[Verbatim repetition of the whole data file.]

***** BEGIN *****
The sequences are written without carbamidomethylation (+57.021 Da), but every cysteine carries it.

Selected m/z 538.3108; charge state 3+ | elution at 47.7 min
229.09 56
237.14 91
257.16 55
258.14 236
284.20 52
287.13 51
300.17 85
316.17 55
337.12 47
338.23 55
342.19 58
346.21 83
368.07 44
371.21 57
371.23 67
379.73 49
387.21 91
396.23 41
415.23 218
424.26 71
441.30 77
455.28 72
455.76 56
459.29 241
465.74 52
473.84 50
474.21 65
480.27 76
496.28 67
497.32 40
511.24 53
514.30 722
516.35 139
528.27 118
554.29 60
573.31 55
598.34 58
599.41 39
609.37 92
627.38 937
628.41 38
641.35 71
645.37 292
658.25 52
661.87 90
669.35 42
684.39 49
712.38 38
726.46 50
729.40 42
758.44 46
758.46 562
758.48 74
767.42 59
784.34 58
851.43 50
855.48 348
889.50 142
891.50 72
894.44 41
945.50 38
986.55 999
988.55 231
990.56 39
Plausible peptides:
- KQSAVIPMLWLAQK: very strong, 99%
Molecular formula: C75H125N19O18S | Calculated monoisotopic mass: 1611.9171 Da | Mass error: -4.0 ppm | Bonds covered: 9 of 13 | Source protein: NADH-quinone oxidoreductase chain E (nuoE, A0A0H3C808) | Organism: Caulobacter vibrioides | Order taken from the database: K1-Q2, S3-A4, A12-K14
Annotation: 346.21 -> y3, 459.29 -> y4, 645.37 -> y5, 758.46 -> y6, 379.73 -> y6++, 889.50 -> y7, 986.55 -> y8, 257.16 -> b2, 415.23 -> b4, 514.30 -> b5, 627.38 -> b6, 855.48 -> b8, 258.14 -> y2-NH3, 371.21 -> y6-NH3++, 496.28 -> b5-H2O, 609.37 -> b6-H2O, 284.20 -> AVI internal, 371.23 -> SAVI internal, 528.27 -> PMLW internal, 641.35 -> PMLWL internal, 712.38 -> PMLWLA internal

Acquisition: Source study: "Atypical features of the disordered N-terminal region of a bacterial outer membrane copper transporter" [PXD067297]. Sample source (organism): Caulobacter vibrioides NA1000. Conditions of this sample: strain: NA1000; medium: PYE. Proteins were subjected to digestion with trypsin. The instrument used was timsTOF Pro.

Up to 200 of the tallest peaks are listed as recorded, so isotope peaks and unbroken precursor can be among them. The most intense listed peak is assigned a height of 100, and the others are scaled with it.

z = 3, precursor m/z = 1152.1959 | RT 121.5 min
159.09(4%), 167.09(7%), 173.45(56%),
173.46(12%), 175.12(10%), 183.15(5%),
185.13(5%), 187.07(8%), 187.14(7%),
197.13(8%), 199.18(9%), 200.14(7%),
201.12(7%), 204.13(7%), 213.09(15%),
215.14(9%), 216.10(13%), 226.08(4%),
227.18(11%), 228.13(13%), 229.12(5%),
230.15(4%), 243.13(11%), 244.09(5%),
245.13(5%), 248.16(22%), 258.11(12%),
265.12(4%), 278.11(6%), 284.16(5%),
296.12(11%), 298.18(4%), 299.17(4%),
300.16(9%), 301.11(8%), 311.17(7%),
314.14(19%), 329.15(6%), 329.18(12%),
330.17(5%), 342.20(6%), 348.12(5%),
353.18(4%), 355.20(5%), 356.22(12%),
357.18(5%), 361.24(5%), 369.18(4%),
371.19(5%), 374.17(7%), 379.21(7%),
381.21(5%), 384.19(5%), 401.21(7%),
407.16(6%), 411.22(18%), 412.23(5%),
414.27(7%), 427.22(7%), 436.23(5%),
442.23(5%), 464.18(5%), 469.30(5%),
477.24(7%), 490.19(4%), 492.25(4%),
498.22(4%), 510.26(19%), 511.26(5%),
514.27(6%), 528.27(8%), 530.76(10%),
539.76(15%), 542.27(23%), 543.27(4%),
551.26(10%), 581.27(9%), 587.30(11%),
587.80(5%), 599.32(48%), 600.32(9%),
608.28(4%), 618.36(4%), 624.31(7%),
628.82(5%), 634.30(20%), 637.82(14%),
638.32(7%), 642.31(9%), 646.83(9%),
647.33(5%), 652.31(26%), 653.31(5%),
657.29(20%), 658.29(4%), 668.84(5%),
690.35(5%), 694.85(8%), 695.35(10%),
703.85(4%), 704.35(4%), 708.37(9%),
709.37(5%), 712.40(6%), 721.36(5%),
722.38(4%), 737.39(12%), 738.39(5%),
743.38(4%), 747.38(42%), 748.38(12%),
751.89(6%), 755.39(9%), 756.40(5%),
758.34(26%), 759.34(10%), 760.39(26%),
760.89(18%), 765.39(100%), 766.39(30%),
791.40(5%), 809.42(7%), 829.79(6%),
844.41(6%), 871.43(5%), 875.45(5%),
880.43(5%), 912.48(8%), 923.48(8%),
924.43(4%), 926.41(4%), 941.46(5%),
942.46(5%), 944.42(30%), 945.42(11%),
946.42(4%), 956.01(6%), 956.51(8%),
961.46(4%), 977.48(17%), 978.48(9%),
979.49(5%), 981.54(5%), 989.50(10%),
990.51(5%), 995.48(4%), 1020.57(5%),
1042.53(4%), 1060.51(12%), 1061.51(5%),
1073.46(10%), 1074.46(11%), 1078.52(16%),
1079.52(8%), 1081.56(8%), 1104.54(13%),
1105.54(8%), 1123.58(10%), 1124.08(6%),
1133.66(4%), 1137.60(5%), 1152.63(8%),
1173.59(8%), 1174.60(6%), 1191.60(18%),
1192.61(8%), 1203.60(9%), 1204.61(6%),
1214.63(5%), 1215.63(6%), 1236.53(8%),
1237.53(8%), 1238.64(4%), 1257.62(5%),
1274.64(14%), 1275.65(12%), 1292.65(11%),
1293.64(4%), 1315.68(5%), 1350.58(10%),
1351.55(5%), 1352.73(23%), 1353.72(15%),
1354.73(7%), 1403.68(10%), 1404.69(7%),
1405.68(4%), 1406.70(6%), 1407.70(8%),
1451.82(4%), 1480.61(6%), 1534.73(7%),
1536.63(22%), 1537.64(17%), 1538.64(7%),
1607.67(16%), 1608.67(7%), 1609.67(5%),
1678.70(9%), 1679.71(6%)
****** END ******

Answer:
The sequences are written without carbamidomethylation (+57.021 Da), but every cysteine carries it.

Selected m/z 538.3108; charge state 3+ | elution at 47.7 min
229.09 56
237.14 91
257.16 55
258.14 236
284.20 52
287.13 51
300.17 85
316.17 55
337.12 47
338.23 55
342.19 58
346.21 83
368.07 44
371.21 57
371.23 67
379.73 49
387.21 91
396.23 41
415.23 218
424.26 71
441.30 77
455.28 72
455.76 56
459.29 241
465.74 52
473.84 50
474.21 65
480.27 76
496.28 67
497.32 40
511.24 53
514.30 722
516.35 139
528.27 118
554.29 60
573.31 55
598.34 58
599.41 39
609.37 92
627.38 937
628.41 38
641.35 71
645.37 292
658.25 52
661.87 90
669.35 42
684.39 49
712.38 38
726.46 50
729.40 42
758.44 46
758.46 562
758.48 74
767.42 59
784.34 58
851.43 50
855.48 348
889.50 142
891.50 72
894.44 41
945.50 38
986.55 999
988.55 231
990.56 39
Plausible peptides:
- KQSAVIPMLWLAQK: very strong, 99%
Molecular formula: C75H125N19O18S | Calculated monoisotopic mass: 1611.9171 Da | Mass error: -4.0 ppm | Bonds covered: 9 of 13 | Source protein: NADH-quinone oxidoreductase chain E (nuoE, A0A0H3C808) | Organism: Caulobacter vibrioides | Order taken from the database: K1-Q2, S3-A4, A12-K14
Annotation: 346.21 -> y3, 459.29 -> y4, 645.37 -> y5, 758.46 -> y6, 379.73 -> y6++, 889.50 -> y7, 986.55 -> y8, 257.16 -> b2, 415.23 -> b4, 514.30 -> b5, 627.38 -> b6, 855.48 -> b8, 258.14 -> y2-NH3, 371.21 -> y6-NH3++, 496.28 -> b5-H2O, 609.37 -> b6-H2O, 284.20 -> AVI internal, 371.23 -> SAVI internal, 528.27 -> PMLW internal, 641.35 -> PMLWL internal, 712.38 -> PMLWLA internal

Acquisition: Source study: "Atypical features of the disordered N-terminal region of a bacterial outer membrane copper transporter" [PXD067297]. Sample source (organism): Caulobacter vibrioides NA1000. Conditions of this sample: strain: NA1000; medium: PYE. Proteins were subjected to digestion with trypsin. The instrument used was timsTOF Pro.

Up to 200 of the tallest peaks are listed as recorded, so isotope peaks and unbroken precursor can be among them. The most intense listed peak is assigned a height of 100, and the others are scaled with it.

z = 3, precursor m/z = 1152.1959 | RT 121.5 min
159.09(4%), 167.09(7%), 173.45(56%),
173.46(12%), 175.12(10%), 183.15(5%),
185.13(5%), 187.07(8%), 187.14(7%),
197.13(8%), 199.18(9%), 200.14(7%),
201.12(7%), 204.13(7%), 213.09(15%),
215.14(9%), 216.10(13%), 226.08(4%),
227.18(11%), 228.13(13%), 229.12(5%),
230.15(4%), 243.13(11%), 244.09(5%),
245.13(5%), 248.16(22%), 258.11(12%),
265.12(4%), 278.11(6%), 284.16(5%),
296.12(11%), 298.18(4%), 299.17(4%),
300.16(9%), 301.11(8%), 311.17(7%),
314.14(19%), 329.15(6%), 329.18(12%),
330.17(5%), 342.20(6%), 348.12(5%),
353.18(4%), 355.20(5%), 356.22(12%),
357.18(5%), 361.24(5%), 369.18(4%),
371.19(5%), 374.17(7%), 379.21(7%),
381.21(5%), 384.19(5%), 401.21(7%),
407.16(6%), 411.22(18%), 412.23(5%),
414.27(7%), 427.22(7%), 436.23(5%),
442.23(5%), 464.18(5%), 469.30(5%),
477.24(7%), 490.19(4%), 492.25(4%),
498.22(4%), 510.26(19%), 511.26(5%),
514.27(6%), 528.27(8%), 530.76(10%),
539.76(15%), 542.27(23%), 543.27(4%),
551.26(10%), 581.27(9%), 587.30(11%),
587.80(5%), 599.32(48%), 600.32(9%),
608.28(4%), 618.36(4%), 624.31(7%),
628.82(5%), 634.30(20%), 637.82(14%),
638.32(7%), 642.31(9%), 646.83(9%),
647.33(5%), 652.31(26%), 653.31(5%),
657.29(20%), 658.29(4%), 668.84(5%),
690.35(5%), 694.85(8%), 695.35(10%),
703.85(4%), 704.35(4%), 708.37(9%),
709.37(5%), 712.40(6%), 721.36(5%),
722.38(4%), 737.39(12%), 738.39(5%),
743.38(4%), 747.38(42%), 748.38(12%),
751.89(6%), 755.39(9%), 756.40(5%),
758.34(26%), 759.34(10%), 760.39(26%),
760.89(18%), 765.39(100%), 766.39(30%),
791.40(5%), 809.42(7%), 829.79(6%),
844.41(6%), 871.43(5%), 875.45(5%),
880.43(5%), 912.48(8%), 923.48(8%),
924.43(4%), 926.41(4%), 941.46(5%),
942.46(5%), 944.42(30%), 945.42(11%),
946.42(4%), 956.01(6%), 956.51(8%),
961.46(4%), 977.48(17%), 978.48(9%),
979.49(5%), 981.54(5%), 989.50(10%),
990.51(5%), 995.48(4%), 1020.57(5%),
1042.53(4%), 1060.51(12%), 1061.51(5%),
1073.46(10%), 1074.46(11%), 1078.52(16%),
1079.52(8%), 1081.56(8%), 1104.54(13%),
1105.54(8%), 1123.58(10%), 1124.08(6%),
1133.66(4%), 1137.60(5%), 1152.63(8%),
1173.59(8%), 1174.60(6%), 1191.60(18%),
1192.61(8%), 1203.60(9%), 1204.61(6%),
1214.63(5%), 1215.63(6%), 1236.53(8%),
1237.53(8%), 1238.64(4%), 1257.62(5%),
1274.64(14%), 1275.65(12%), 1292.65(11%),
1293.64(4%), 1315.68(5%), 1350.58(10%),
1351.55(5%), 1352.73(23%), 1353.72(15%),
1354.73(7%), 1403.68(10%), 1404.69(7%),
1405.68(4%), 1406.70(6%), 1407.70(8%),
1451.82(4%), 1480.61(6%), 1534.73(7%),
1536.63(22%), 1537.64(17%), 1538.64(7%),
1607.67(16%), 1608.67(7%), 1609.67(5%),
1678.70(9%), 1679.71(6%)